A quick small-talk conversation got me thinking the other day. I was cleaning up from a paint party at a pub, and the manager asked me if I was the lady who was teaching paint nights at (insert name of a bar here). I responded with "no, that's not me. I teach lots of places, but there are lots of other people who do this too, it must be someone else."
"Right," he said, "Anything to make a buck right? Ha ha."
"Yes. Ha, that's it... anything to make a buck."
I thought little of it, other than he was just trying to make polite conversation. Days later I keep thinking about that comment. Why do I do what I do? Certainly there are more efficient ways to "make a buck." I can tell you (and so can many of my entrepreneur friends who make their living creating hand-made products like baby items, chocolates, paintings, and home-made decor), there would be MUCH more efficient ways to earn money than to work for hours and hours and pour our hearts and souls into our products, to sell them for only the base of what the public will pay. If you worked out the hours vs. sale price on one of my paintings or glasses, you would laugh at me for doing it! Often the same goes for time in prep, money in supplies, travel, etc. for paint parties. A business coach actually did laugh at me!
That's not the point. I (and those others I'm sure) do what I do because I am truly passionate about it! (I read the other day not to use the word "passionate" on your resume because everyone does, and it has become cliche.... but I can't think of a better suited word!) At 18 years old, when faced with the question "what are you going to do?" I had no idea, except that I MUST do art, because creating is what gives me purpose and meaning and I enjoy it so much. So off to university I went to study art, got my visual art degree, then my education degree, and then taught high school and junior high art for years. I absolutely love sharing my appreciation for art with others, and watching them "get it" as they learn.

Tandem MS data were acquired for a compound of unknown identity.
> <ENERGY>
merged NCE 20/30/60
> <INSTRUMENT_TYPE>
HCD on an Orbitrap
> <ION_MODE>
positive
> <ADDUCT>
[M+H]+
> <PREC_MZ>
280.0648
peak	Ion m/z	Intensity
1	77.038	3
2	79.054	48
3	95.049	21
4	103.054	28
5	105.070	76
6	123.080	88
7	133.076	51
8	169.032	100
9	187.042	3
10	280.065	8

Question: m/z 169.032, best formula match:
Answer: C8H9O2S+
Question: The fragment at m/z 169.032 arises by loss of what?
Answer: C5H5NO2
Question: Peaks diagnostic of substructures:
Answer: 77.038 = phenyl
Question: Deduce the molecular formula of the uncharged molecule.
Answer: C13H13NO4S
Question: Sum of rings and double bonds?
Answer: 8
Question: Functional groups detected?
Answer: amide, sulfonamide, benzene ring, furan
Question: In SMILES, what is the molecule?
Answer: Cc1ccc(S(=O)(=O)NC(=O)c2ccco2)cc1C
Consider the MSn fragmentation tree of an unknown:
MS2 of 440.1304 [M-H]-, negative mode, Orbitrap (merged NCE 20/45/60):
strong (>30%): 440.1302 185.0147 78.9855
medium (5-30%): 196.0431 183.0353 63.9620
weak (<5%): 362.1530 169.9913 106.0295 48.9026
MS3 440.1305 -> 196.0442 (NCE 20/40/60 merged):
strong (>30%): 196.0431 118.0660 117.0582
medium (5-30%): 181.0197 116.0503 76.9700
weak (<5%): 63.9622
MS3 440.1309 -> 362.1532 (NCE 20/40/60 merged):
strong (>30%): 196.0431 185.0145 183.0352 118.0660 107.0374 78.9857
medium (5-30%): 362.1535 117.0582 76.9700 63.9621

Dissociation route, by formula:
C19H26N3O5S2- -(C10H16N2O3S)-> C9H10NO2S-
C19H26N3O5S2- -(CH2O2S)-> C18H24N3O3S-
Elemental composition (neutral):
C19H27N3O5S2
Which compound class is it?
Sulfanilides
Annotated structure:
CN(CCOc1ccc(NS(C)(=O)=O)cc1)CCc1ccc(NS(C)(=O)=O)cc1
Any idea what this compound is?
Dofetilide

Now that I am teaching paint parties instead of school, I am even more in love with my work, as it is on my own terms. I can't say it's easy. I go through constant cycles while creating new art pieces. "They like it", "they hate it", "tickets sell," "tickets aren't selling!"... and each time I feel a personal sense of accomplishment or failure. (I talk to other small business owners and I know this is the behind-the-scenes for so many -including my own husband who runs an equipment company and flip flops between having far too much work and not enough in the changing seasons and economy.) This is the reality, and sometimes I think it would be much easier to "make a buck" by going to work where someone else is boss, coming home, and leaving work at work. Not a chance of that when you run your own business!
Anyway, the point is that I do not make art or teach paint parties only to "make a buck." Sure, I have to earn a living (and it's not, but it helps), but I feel very fortunate that I am able to make a little doing what I love, and sharing it with others. I have an extensive background and education in teaching and art, so this is not a passing craze for me. I continue to take courses now, to grow as an artist as well. Even if and when the paint night phenomena dies, I will not stop creating and teaching. Maybe this sets me apart from others, I certainly hope it does.
To those who, like me, "make a buck" by doing what you love, regardless of the time, energy, and sometimes stress that comes with it..... kudos to you! The rewards are in the process, right? I certainly think so. And to those who choose where to spend their hard-earned buck.... I encourage you to spend it with the small people who do what they love and put their hearts and souls into it!